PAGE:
Don't Forget America's Other War

By Zakaria, Fareed | Newsweek, January 4, 2010 | Go to article overview

Don't Forget America's Other War


Zakaria, Fareed, Newsweek


Byline: Fareed Zakaria

Remember Iraq? For months our attention has been focused on Afghanistan, and you can be sure that the surge will be covered exhaustively as it unfolds in 2010. But the coming year could be even more pivotal in Iraq. The country will hold elections in March to determine its political future. Months of parliamentary horse trading will likely ensue, which could provoke a return to violence. The United States still has 120,000 troops stationed in Iraq, and all combat forces are scheduled to leave by August, further testing the country's ability to handle its own security. How we draw down in Iraq is just as critical as how we ramp up in Afghanistan: If handled badly, this withdrawal could be a disaster. Handled well, it could leave behind a significant success.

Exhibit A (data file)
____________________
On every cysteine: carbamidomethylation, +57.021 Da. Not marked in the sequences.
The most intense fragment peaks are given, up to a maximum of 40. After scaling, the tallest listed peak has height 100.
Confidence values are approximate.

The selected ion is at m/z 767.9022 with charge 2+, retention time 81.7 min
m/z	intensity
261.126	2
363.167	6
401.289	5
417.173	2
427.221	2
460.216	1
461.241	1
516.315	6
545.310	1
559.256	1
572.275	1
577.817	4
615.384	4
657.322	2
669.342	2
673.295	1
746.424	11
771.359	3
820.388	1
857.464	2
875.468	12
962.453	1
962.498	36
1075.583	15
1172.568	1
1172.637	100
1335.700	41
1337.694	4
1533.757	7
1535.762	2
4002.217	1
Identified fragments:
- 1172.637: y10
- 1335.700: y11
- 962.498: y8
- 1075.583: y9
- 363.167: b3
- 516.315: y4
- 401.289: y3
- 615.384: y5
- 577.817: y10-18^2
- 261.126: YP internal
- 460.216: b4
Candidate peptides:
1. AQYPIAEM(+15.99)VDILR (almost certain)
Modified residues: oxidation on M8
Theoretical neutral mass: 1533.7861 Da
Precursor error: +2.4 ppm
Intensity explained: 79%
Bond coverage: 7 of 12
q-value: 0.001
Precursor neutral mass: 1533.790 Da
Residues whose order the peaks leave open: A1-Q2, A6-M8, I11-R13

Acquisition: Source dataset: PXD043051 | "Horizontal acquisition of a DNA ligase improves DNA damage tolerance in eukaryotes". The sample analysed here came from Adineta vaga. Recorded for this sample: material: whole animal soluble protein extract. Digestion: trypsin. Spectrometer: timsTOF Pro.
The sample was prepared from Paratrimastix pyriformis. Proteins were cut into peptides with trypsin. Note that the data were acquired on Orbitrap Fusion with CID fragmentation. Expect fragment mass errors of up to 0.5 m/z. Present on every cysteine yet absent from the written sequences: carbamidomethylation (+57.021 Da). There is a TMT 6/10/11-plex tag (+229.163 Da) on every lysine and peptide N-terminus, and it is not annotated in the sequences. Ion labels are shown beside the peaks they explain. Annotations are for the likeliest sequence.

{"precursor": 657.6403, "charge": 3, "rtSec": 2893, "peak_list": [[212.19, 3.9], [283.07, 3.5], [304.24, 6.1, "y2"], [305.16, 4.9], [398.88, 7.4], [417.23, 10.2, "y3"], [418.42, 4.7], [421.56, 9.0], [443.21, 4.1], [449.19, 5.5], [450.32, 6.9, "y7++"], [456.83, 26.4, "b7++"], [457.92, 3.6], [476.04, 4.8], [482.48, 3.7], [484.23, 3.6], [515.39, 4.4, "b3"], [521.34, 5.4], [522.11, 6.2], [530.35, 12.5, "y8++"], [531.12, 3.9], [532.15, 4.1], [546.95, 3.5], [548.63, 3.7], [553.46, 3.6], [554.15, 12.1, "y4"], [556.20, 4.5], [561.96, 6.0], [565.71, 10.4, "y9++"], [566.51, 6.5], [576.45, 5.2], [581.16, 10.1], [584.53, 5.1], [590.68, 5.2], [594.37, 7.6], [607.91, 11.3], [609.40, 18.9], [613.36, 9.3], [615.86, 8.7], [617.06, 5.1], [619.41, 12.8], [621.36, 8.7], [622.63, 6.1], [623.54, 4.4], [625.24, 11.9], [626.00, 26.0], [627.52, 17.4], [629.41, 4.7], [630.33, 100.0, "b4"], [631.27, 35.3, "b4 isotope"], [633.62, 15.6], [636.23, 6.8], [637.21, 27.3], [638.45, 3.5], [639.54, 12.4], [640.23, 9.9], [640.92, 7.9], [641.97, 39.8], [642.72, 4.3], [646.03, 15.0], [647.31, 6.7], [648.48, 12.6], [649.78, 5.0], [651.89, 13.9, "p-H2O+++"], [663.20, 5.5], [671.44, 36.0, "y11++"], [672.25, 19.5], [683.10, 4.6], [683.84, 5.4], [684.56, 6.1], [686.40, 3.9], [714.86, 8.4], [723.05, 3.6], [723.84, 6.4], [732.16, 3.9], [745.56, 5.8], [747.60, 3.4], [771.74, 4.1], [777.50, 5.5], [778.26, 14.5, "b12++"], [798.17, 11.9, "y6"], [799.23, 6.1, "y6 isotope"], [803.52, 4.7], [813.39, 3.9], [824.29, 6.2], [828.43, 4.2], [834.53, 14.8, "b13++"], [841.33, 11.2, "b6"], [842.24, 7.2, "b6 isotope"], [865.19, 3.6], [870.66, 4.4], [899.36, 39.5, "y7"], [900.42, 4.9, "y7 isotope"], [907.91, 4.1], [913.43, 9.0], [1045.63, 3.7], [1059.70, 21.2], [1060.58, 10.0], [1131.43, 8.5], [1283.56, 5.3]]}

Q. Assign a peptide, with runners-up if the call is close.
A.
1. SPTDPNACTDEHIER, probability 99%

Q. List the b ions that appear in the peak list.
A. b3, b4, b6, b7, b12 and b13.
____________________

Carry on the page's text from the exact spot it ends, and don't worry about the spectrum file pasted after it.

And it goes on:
Let's review some history. The surge in Iraq was a success in military terms. It defeated a nasty insurgency, reduced violence substantially, and stabilized the country. But the purpose of the surge was, in President Bush's formulation, to give Iraq's leaders a chance to resolve their major political differences. It was these differences--particularly between Sunnis and Shias--that were fueling the civil war in the first place. If they were not resolved, the war might well begin anew or take some other form that would doom Iraq to a breakup or breakdown.

Iraq's political differences have not been resolved. The most fraught remains the tussle between the Shias, the country's majority sect, and the Sunnis, a minority that has traditionally been the country's elite. The simplest indication that issues between these two communities are still unsettled is the fact that only a few of the 2 million Iraqis who fled the country between 2003 and 2007--the vast majority of whom were Sunnis--have returned. (Firm numbers are hard to come by, but they did not add up to more than a few tens of thousands as of this summer.) This month the United Nations High Commissioner for Refugees reaffirmed that Iraq remains a dangerous place for members of minority groups, and that they should therefore not be forced to return to Iraq.

Sunnis in Iraq remain marginalized politically.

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